The Australian experience of conducting war crimes trials
Accountability for violations of international humanitarian law : essays in honour of Tim McCormack
New York ; London : Routledge, 2016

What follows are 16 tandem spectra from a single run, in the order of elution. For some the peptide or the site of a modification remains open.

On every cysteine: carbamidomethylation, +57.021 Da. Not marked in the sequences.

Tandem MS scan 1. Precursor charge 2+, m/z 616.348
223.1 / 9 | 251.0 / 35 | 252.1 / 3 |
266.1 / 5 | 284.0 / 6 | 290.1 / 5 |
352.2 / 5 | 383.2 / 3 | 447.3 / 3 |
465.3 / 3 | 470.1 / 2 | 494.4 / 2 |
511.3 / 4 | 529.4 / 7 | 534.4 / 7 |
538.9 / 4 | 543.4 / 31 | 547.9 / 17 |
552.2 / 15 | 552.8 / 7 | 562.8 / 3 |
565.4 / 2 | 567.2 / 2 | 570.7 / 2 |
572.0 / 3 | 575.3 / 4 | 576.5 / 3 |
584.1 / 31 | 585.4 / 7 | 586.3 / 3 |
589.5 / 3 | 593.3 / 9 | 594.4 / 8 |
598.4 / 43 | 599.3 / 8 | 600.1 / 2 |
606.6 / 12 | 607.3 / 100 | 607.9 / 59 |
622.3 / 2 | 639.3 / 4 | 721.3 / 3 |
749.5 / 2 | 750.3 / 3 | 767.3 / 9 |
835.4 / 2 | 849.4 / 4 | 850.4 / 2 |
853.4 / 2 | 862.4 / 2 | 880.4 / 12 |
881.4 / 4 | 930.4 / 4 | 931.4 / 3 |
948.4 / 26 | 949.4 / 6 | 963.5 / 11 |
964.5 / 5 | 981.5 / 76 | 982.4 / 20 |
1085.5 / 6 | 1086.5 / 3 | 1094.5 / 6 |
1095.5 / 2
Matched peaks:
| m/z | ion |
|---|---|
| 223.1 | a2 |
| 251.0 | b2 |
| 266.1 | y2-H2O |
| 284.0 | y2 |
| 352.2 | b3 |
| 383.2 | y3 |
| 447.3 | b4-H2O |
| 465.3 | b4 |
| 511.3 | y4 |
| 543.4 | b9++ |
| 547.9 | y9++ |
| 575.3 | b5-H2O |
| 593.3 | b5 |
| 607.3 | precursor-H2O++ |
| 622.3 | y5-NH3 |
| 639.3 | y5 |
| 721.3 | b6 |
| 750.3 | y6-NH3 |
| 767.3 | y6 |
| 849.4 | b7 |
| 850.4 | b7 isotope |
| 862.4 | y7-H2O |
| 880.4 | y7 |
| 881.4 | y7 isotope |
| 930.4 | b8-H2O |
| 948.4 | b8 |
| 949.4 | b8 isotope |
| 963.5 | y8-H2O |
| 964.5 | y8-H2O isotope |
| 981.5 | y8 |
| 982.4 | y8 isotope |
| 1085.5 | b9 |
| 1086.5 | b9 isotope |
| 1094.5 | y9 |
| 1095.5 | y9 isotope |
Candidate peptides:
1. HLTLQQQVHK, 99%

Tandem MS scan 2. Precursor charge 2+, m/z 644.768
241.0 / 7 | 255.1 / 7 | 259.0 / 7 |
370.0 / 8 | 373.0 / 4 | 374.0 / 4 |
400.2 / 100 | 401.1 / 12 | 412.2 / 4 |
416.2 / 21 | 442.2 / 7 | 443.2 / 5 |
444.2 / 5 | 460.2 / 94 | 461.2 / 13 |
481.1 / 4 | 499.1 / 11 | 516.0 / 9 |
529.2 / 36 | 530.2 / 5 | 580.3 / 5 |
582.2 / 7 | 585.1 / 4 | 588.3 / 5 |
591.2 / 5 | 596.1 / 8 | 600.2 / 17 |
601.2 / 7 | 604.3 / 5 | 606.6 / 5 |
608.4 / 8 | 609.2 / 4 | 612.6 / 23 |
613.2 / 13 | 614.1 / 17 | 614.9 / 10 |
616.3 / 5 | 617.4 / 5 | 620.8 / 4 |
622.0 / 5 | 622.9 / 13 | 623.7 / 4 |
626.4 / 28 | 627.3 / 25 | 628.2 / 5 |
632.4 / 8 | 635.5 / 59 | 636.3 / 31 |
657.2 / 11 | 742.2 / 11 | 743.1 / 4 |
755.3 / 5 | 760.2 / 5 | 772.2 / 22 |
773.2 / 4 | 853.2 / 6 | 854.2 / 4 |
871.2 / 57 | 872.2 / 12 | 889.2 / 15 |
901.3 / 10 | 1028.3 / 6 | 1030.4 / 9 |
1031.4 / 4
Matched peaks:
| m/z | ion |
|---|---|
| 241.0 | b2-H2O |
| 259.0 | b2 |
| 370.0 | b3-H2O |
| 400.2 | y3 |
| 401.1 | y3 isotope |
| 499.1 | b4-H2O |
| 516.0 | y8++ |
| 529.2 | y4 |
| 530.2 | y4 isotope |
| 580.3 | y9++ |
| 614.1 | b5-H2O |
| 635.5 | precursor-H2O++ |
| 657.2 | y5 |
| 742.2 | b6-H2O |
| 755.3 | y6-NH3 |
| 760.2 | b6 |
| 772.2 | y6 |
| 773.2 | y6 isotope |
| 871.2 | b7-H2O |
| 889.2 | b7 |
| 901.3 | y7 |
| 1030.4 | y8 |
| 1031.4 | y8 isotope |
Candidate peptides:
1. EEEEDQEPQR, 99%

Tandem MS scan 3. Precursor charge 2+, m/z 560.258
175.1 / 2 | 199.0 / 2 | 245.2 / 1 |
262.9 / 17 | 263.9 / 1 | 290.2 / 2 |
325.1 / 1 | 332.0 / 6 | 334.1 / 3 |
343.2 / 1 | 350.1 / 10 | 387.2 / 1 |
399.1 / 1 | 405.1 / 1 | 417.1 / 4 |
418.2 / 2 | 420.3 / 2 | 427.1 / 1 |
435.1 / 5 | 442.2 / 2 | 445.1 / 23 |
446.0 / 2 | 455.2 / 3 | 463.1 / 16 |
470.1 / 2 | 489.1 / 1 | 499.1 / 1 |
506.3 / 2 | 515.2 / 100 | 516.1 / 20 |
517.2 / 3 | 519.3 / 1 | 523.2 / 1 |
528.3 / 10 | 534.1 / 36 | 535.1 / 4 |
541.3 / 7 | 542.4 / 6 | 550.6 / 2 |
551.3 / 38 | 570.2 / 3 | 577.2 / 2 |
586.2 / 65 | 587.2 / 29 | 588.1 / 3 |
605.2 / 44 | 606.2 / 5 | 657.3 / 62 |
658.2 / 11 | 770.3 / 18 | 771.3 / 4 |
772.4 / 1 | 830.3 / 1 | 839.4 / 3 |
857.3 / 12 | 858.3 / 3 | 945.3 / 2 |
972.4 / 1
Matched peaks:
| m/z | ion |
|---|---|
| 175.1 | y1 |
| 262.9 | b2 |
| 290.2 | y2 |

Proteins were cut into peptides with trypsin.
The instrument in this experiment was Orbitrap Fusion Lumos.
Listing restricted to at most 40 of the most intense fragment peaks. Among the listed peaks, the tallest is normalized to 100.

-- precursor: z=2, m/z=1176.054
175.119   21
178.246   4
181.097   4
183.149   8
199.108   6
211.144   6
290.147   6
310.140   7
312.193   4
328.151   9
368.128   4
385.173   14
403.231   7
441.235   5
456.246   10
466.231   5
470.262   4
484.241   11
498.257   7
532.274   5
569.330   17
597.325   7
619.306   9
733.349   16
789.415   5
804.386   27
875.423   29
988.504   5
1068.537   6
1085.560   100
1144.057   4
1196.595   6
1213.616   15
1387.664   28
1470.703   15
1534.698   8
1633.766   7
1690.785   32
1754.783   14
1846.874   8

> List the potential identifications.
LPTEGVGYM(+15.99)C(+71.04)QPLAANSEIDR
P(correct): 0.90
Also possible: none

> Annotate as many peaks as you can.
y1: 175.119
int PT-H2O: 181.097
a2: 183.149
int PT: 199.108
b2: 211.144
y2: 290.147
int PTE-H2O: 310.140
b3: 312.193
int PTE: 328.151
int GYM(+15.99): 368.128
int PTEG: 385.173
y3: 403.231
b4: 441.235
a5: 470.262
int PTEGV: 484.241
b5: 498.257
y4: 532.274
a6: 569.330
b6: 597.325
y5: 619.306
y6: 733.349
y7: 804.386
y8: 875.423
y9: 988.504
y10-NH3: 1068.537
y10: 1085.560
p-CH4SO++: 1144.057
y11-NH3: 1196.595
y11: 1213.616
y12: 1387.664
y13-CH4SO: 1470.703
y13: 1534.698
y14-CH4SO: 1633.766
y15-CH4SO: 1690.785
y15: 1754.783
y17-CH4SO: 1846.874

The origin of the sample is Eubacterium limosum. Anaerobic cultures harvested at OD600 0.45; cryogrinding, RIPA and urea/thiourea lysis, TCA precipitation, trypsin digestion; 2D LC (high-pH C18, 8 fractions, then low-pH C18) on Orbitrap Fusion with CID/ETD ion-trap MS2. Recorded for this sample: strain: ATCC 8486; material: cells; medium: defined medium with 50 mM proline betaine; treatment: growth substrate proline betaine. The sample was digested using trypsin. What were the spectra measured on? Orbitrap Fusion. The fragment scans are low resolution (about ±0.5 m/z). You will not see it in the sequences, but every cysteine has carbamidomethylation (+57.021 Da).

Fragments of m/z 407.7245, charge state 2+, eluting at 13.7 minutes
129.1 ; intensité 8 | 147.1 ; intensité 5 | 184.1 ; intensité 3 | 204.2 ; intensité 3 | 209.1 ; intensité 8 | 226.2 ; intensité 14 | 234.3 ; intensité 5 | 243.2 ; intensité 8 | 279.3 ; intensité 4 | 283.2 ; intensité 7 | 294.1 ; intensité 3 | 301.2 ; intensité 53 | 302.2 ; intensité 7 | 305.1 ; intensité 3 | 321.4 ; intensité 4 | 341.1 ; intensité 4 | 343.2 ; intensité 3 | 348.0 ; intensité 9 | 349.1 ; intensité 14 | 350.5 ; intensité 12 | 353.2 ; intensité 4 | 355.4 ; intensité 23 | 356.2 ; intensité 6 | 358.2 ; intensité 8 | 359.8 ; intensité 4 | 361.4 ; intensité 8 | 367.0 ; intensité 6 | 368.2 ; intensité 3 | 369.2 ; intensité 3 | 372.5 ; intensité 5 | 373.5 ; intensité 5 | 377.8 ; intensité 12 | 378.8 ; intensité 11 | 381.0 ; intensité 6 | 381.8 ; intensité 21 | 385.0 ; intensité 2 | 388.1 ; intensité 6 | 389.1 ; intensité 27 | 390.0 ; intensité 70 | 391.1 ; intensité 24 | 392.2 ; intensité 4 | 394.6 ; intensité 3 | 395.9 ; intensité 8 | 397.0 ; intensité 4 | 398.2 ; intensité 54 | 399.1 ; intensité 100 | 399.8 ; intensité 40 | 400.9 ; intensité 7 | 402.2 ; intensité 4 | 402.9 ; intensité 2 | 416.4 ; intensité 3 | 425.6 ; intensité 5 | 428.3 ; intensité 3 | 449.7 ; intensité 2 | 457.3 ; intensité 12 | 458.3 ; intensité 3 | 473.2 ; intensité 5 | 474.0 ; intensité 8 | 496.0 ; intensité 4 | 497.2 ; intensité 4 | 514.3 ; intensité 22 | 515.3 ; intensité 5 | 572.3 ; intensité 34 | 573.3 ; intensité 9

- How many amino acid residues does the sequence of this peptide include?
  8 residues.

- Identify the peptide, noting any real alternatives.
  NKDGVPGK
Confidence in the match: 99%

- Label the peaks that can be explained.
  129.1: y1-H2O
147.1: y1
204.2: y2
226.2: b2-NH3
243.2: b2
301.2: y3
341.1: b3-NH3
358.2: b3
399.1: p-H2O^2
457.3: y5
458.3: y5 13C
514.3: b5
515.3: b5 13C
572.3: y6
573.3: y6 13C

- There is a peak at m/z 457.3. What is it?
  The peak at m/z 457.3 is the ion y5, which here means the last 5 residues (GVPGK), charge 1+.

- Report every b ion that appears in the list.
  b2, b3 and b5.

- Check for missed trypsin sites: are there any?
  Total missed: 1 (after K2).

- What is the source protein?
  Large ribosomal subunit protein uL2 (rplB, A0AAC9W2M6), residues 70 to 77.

Nastevski looks at the Australian experience of war crimes trials since the end of World War II. He surveys war crimes legislation adopted in Australia since 1945, largely reflecting international developments to bring accountability for international crimes. He stresses that the approach taken has been piecemeal and underpinned by historical attitudes proclaiming instinctive confidence in the domestic legal system, resulting in legislative gaps that simply do not cover many of the allegations of war criminals residing in Australia. In Nastevski'y opinion Australia's experience in bringing to justice war criminals is disappointing. He argues for the necessity of enacting comprehensive war crimes legislation to provide an adequate legislative basis for the prosecution of alleged war criminals in Australia, thereby ensuring nobody is excused from facing justice in this State.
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